New US research has found that exposure to a common type of flame retardant could affect the chance of pregnancy and live birth in women undergoing fertility treatment. Carried out by researchers at Harvard T.H. Chan School of Public Health, the study is the first to look at a potential link between organophosphate flame retardants (PFRs) and pregnancy in women.
PFRs are used in polyurethane foam in many products, including upholstered furniture, baby products, and gym mats. They were introduced as a safer alternative to the flame retardant PentaBDE, which has not been used for more than a decade after it was found to have negative effects on health.
However, despite the belief that PFRs are safer, previous research has shown that they can disrupt animal hormones and can leach out of products into the air of indoor environments. For the new research, the team looked at urine samples from 211 women undergoing in vitro fertilization (IVF) at the Massachusetts General Hospital Fertility Center between 2005 and 2015.
Other factors including maternal age and race, smoking history, and body mass index (BMI) were also taken into account. The analysis showed traces of three PFRs -- TDCIPP, TPHP, and mono-ITP -- in more than 80% of participants.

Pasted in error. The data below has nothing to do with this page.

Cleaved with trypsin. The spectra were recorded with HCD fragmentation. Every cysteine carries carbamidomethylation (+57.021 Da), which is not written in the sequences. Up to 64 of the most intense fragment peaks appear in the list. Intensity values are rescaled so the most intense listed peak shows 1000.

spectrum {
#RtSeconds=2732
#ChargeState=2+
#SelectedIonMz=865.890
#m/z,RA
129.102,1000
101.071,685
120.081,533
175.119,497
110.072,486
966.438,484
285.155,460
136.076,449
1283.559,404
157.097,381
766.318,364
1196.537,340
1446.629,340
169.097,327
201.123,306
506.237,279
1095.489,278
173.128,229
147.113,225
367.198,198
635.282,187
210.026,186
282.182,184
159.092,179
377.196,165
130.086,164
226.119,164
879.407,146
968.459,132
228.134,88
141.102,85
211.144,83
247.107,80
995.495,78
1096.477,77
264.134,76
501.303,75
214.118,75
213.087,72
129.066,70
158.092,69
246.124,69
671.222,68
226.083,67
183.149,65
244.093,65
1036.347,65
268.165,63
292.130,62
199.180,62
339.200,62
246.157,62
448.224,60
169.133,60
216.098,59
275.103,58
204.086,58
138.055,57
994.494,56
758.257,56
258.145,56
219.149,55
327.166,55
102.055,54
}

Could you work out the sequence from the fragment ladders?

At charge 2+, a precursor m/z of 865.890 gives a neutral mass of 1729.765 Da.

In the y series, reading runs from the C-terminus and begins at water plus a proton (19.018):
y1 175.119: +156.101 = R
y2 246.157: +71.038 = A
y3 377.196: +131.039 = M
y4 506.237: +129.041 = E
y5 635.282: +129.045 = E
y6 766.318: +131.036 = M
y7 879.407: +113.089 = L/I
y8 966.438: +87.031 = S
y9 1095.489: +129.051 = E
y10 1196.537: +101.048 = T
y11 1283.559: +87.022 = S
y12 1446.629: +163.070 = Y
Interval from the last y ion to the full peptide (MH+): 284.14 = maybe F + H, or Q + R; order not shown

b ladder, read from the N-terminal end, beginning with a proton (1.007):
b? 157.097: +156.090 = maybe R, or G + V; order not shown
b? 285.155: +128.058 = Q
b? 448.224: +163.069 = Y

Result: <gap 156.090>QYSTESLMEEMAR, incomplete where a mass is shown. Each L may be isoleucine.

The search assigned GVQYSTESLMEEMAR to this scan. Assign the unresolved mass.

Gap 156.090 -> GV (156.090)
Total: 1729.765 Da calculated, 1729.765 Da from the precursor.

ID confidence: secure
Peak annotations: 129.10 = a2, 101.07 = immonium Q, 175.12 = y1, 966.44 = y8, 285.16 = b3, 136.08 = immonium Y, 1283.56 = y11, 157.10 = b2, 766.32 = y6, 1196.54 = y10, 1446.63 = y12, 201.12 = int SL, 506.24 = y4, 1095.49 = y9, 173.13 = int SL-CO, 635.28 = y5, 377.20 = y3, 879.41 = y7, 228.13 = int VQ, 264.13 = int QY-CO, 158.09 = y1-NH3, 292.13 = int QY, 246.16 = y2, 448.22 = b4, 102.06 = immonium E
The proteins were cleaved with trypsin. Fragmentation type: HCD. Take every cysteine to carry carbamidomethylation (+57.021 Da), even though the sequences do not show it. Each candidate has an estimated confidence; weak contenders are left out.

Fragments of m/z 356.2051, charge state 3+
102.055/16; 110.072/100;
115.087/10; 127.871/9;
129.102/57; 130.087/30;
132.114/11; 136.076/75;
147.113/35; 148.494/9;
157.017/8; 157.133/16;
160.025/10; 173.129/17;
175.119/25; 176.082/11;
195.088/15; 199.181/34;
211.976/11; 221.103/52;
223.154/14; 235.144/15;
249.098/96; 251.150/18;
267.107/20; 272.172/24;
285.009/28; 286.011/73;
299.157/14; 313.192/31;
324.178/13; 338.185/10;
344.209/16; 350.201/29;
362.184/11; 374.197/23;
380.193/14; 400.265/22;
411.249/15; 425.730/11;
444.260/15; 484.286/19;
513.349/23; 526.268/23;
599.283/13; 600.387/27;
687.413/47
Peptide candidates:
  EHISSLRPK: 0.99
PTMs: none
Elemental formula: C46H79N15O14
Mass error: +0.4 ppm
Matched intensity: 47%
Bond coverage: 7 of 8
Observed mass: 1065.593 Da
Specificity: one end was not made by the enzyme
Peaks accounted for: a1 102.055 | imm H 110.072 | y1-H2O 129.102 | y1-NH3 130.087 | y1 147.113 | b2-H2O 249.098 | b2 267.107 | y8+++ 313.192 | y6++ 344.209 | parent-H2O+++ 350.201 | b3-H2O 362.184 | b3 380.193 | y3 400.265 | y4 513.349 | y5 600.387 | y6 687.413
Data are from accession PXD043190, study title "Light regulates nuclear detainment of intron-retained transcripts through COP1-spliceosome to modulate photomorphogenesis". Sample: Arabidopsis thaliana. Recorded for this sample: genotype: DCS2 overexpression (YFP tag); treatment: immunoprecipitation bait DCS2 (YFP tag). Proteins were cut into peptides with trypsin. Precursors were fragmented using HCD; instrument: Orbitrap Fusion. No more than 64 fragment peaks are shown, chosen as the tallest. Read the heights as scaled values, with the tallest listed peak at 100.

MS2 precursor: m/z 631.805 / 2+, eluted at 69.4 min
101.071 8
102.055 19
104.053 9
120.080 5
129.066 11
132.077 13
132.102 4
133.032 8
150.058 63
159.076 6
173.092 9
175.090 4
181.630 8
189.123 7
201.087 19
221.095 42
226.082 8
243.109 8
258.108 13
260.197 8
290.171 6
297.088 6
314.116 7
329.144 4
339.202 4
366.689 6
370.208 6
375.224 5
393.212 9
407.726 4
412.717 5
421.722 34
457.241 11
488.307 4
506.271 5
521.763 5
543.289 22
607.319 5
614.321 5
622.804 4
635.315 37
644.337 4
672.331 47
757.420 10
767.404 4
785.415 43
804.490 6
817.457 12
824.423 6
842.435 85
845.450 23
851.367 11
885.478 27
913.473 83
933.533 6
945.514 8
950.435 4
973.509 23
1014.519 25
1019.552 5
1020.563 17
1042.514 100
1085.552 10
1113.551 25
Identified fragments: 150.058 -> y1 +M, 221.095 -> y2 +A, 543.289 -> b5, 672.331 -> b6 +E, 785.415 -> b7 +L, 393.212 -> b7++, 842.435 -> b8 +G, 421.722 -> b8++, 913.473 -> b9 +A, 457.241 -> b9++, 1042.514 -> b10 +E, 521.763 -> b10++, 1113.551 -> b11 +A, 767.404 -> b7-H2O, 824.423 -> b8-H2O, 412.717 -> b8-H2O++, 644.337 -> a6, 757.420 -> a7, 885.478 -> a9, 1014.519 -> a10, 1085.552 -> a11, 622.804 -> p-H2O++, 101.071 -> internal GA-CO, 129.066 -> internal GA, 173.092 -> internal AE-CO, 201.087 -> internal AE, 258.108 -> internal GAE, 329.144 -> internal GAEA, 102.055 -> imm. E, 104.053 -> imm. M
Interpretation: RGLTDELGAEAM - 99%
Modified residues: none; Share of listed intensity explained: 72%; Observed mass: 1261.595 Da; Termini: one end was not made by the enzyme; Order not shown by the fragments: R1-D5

The team also found that on average, the women with higher urinary concentrations had a 10% reduced probability of successful fertilization, a 31% reduced probability of implantation of the embryo, and a 41% and 38% decrease in clinical pregnancy (fetal heartbeat confirmed by ultrasound) and live birth when compared to women with lower concentrations.
"These findings suggest that exposure to PFRs may be one of many risk factors for lower reproductive success," said first author Courtney Carignan. "They also add to the body of evidence indicating a need to reduce the use of these flame retardants and identify safer alternatives."
The results could be particularly significant as one in six couples will face problems with fertility -- a number that is also likely to increase as couples in developed countries choose to wait until later in life to have a child. The team now believe that further research is needed to look into the potential effect of flame retardant chemicals on men's reproductive outcomes, as well as the effect of exposure to various different types of environmental chemicals on both men and women.
The study can be found published online in Environmental Health Perspectives.
This story was first seen on AFP Relax News, Aug 25, 2017.